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Thread: SU's suddenly running rich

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    Registered User metalmonkey47's Avatar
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    Default SU's suddenly running rich

    So just a little back story on the car:

    It's a bone stock L24 with L28 N47 head (E31 is getting some special work done) and because of the N47, a low pressure electric pump and regulator set at 3PSI.

    Over the last few weeks I've noticed when starting my car cold it seems to start very hard without opening the throttle a tad bit or revving the snot out of it. For a few moments after it starts. The car seems to be running WAY rich all of the sudden, at about 2 turns down. Today it didn't want to run very well leaving work on my lunch break, and was quick to stutter and choke. You could smell the raw fuel. I've been having issues with my SU's running rich for a while and I haven't been able to rectify this, it seems to be getting worse, and now I'm just getting frustrated.

    I've already:

    -Checked needle height - they are flush with the piston about 1mm down or so, followed all of the interwebz rebuild guides
    -Pistons move freely and are dropping fully
    -Chokes are shutting off fully and the nozzles are up all of the way
    -Float is set properly, using the clear hose trick to measure the fuel level in the bowl

    The carbs were recently rebuilt by yours truly, which was a learning experience all in itself. I LOVE the simplicity of these carbs but now this problem is starting to drive me crazy. It's getting worse and worse and I can't stand it anymore. Plus, 14mpg sucks!!!

    It almost makes me wonder now that i think about it, if one of the new needles is stuck or dirty, and one of the carbs is flooding or spilling over when the engine is off, or possibly when I turn on the ignition and the electric pump starts. Seems crazy to think that a piece of dirt that large could make it through the pump, pre-filter, and post filter all the way to the carb.


    Any ideas of what else I might be facing??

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    Nova Scotia,Canada,Earth Blue's Avatar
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    My guess would be the fuel pressure regulator failing or the fuel pump malfunctioning.

    Cold engines need more fuel to start (what a choke does) but once the engine is up to temp, the fuel metered has to match the oxygen density in the air. To match the air temperature, the jets should be lowered 1.25 turns down from their summer hot day setting to match a cold morning just above freezing.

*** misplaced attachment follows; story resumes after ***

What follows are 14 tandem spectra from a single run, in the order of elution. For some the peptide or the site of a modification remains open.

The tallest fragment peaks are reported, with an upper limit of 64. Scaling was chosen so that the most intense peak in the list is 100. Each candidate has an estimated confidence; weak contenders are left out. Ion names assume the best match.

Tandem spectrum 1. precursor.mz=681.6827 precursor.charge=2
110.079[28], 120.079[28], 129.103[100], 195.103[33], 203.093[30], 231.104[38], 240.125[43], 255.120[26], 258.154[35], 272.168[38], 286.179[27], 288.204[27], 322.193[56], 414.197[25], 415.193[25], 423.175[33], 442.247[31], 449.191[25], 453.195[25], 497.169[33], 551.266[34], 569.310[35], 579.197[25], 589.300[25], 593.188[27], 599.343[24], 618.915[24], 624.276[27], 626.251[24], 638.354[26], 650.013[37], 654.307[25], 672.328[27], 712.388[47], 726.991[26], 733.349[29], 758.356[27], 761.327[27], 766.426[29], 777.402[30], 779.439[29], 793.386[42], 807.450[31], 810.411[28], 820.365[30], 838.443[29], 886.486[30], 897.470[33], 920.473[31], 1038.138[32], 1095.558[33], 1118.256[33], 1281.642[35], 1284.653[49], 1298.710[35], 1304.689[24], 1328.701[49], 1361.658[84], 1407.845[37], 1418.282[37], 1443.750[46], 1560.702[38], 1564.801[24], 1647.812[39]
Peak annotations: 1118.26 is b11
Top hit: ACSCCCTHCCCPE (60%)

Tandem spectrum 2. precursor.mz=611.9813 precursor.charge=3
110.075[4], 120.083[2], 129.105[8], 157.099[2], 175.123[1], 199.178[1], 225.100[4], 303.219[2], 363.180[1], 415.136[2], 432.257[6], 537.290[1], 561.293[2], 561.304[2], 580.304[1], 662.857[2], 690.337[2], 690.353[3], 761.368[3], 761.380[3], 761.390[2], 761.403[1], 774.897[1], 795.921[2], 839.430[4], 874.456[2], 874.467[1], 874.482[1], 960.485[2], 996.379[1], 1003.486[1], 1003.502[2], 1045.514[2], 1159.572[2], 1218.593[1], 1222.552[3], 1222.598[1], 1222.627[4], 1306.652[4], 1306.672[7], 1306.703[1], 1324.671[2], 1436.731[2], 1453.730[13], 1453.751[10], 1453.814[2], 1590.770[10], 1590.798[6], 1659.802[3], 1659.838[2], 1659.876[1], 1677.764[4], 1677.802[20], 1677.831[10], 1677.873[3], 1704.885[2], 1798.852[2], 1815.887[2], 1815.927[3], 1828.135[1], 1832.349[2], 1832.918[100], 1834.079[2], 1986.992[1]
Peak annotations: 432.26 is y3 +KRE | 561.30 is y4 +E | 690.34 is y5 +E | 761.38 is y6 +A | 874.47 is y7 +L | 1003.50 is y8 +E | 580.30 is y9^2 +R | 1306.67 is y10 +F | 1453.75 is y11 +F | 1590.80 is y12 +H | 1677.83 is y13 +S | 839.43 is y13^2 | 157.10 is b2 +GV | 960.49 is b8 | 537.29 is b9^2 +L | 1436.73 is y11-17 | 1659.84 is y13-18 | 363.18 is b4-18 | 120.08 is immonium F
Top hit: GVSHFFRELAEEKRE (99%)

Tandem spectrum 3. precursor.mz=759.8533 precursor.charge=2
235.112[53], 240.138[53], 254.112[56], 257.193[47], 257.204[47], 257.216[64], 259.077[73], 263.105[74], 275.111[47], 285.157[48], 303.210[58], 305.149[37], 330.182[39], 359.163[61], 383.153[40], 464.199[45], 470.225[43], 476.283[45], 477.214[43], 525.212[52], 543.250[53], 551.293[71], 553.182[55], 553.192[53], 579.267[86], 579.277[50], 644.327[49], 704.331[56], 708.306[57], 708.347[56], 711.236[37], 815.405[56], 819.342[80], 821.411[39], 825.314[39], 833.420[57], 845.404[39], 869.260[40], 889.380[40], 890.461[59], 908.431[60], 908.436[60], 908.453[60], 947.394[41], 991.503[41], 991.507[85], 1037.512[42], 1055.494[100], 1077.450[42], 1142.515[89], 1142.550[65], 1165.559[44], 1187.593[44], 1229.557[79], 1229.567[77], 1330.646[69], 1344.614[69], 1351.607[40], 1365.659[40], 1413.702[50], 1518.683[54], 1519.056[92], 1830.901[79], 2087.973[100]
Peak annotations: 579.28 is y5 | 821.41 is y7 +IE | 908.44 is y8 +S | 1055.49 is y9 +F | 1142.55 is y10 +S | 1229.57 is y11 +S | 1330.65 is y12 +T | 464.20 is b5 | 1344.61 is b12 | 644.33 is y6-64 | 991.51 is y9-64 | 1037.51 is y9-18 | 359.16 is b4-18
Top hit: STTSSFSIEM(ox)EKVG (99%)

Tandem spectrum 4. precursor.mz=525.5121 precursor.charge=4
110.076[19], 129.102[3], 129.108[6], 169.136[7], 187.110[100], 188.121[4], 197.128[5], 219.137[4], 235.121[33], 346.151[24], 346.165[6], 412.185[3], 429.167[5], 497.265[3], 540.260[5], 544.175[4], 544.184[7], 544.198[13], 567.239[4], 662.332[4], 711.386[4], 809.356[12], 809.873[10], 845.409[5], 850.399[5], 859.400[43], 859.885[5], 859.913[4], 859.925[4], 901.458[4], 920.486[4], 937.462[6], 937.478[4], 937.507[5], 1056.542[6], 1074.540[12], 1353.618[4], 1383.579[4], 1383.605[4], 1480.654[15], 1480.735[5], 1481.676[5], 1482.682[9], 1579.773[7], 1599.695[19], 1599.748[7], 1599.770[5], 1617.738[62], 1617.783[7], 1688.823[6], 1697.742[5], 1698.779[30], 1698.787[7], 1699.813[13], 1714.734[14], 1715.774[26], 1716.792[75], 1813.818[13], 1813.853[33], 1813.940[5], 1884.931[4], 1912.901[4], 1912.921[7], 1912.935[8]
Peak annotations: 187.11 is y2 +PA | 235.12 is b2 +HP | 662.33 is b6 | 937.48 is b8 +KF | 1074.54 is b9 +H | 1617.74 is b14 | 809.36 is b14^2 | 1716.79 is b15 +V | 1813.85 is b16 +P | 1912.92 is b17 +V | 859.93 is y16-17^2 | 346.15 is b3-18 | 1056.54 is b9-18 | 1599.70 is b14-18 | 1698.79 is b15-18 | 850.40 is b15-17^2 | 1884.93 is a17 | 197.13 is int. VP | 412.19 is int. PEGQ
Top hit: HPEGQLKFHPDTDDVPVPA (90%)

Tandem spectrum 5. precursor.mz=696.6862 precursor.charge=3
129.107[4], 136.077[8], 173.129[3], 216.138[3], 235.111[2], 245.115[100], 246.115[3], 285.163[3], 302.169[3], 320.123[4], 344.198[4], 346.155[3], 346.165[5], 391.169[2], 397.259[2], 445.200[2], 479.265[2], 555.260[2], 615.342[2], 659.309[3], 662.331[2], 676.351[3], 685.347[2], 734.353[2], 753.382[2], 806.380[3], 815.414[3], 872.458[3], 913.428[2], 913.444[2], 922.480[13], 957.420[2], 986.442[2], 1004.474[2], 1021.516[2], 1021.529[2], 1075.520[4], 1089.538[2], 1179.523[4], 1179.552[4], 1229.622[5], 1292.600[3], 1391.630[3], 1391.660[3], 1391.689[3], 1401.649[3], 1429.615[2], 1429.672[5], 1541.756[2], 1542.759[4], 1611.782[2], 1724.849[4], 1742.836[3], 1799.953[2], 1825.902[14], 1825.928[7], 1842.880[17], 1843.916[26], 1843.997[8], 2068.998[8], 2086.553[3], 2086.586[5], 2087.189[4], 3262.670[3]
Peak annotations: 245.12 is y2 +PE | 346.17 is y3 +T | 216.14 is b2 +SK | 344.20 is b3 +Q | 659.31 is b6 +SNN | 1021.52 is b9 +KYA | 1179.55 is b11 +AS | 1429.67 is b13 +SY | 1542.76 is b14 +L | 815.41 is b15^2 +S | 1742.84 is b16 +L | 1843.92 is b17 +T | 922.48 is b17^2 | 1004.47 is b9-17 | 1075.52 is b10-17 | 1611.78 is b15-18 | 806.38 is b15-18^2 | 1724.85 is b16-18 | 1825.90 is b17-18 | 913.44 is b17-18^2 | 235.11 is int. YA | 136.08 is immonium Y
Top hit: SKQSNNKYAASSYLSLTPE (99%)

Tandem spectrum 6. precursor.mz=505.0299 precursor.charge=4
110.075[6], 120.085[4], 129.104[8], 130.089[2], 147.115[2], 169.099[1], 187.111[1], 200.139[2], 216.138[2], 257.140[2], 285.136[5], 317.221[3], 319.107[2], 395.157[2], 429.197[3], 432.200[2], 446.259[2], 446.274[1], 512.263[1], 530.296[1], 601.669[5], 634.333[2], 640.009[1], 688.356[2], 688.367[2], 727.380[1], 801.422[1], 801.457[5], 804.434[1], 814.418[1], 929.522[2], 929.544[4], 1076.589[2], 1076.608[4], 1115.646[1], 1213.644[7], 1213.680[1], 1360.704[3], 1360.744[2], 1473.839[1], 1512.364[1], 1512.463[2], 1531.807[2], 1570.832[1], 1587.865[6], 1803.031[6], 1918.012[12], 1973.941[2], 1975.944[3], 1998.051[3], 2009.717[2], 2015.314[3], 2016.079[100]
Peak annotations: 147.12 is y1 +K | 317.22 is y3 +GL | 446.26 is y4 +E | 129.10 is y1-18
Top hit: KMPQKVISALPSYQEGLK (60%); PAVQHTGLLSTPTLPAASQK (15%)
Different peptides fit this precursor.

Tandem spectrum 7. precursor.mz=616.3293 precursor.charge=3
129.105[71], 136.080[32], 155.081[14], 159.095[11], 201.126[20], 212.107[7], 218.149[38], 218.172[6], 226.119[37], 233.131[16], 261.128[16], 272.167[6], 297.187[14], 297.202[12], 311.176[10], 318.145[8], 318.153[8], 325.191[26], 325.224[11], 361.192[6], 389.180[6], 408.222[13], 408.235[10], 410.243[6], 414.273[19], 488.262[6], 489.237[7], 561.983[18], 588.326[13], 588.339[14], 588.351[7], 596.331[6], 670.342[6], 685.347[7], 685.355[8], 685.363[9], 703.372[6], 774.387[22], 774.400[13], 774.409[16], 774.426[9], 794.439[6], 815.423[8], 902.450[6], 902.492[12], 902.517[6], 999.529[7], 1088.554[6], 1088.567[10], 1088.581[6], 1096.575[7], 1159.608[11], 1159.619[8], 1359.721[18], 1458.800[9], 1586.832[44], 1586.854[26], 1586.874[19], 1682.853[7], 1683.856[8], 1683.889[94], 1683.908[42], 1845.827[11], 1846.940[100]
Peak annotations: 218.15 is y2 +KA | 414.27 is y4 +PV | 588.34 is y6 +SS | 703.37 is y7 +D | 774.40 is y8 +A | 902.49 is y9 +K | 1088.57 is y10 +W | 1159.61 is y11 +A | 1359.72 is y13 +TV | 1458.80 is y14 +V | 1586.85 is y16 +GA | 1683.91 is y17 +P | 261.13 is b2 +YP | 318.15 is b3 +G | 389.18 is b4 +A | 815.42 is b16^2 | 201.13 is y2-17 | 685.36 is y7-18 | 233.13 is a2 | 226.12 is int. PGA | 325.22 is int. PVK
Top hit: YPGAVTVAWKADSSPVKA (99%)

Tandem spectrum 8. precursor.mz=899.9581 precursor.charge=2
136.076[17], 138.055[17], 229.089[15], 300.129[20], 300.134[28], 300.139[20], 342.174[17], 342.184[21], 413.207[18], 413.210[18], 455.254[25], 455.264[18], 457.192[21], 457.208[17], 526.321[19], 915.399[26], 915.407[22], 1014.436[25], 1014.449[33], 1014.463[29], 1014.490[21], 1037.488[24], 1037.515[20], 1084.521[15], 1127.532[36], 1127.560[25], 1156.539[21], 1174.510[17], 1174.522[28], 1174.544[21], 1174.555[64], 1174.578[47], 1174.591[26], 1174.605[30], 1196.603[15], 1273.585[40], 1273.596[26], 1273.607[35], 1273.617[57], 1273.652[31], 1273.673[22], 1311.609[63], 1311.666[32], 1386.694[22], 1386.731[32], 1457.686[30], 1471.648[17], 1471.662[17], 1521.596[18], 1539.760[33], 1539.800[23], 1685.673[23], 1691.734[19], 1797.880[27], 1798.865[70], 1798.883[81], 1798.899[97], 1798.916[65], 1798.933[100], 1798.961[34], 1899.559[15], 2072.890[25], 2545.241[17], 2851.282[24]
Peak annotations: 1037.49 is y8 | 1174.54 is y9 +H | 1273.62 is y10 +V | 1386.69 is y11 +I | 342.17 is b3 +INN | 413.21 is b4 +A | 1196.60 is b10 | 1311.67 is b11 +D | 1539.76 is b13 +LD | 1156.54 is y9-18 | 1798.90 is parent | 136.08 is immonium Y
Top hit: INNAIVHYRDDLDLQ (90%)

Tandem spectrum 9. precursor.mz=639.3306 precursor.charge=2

Here is a more accurate tool for setting standard jet heights.

    http://www.classiczcars.com/forums/s...-xls-tool.html
    Last edited by Blue; 10-15-2014 at 05:04 AM.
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    Boat Anchor Repairman Captain Obvious's Avatar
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    Not sure what's going on, but tossing out some stuff to think about.

    How do you get a continual rich condition?

    - Nozzles not adjusted properly - Shouldn't be rich at 2 turns down (assuming nothing is worn out).
    - Float level too high - You checked this and it's OK
    - Float needle being overpowered by the fuel pump - You got a 3 psi regulator
    - Nozzles getting stuck down instead of returning fully up - You checked this and it's OK
    - Needles not installed correctly in the pistons - You checked this and it's OK
    - Pistons getting stuck and not rising properly - You checked this and it's OK

    How do you get a transient rich condition upon startup?

    - On a hot shutdown, you boil the fuel in the bowl and as it percolates, it bubbles up past the needle and into the carb throat and then runs into the intake manifold.

    - After you shut down, you slowly overpower a slightly leaking needle valve(s) with residual fuel pressure in the rail. The pressure in the stock rail and pump system drops to zero when the engine stops, but with your electric pump and a regulator, I don't know how you have it plumbed. If you're applying three PSI to the needle valves even when the engine is off, you might have a small leak in one or more of the needles that isn't a big problem when the engine is running and consuming gas, but might be an issue when the engine is off.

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    It's awesome bartsscooterservice's Avatar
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    The whole float setting thing is a myth. You either have the proper factory level or it's off, meaning it's worn ( or blocked with gunk ) and it overflows. These carbs where not build to have an electrical fuel pump feed them. ( like captain obvious says above here )

    If you need to open the throttle to get it started, and the worse mpg means only 1 thing: it's getting to much fuel.
    HLS30 32581, 5/71 Matching numbers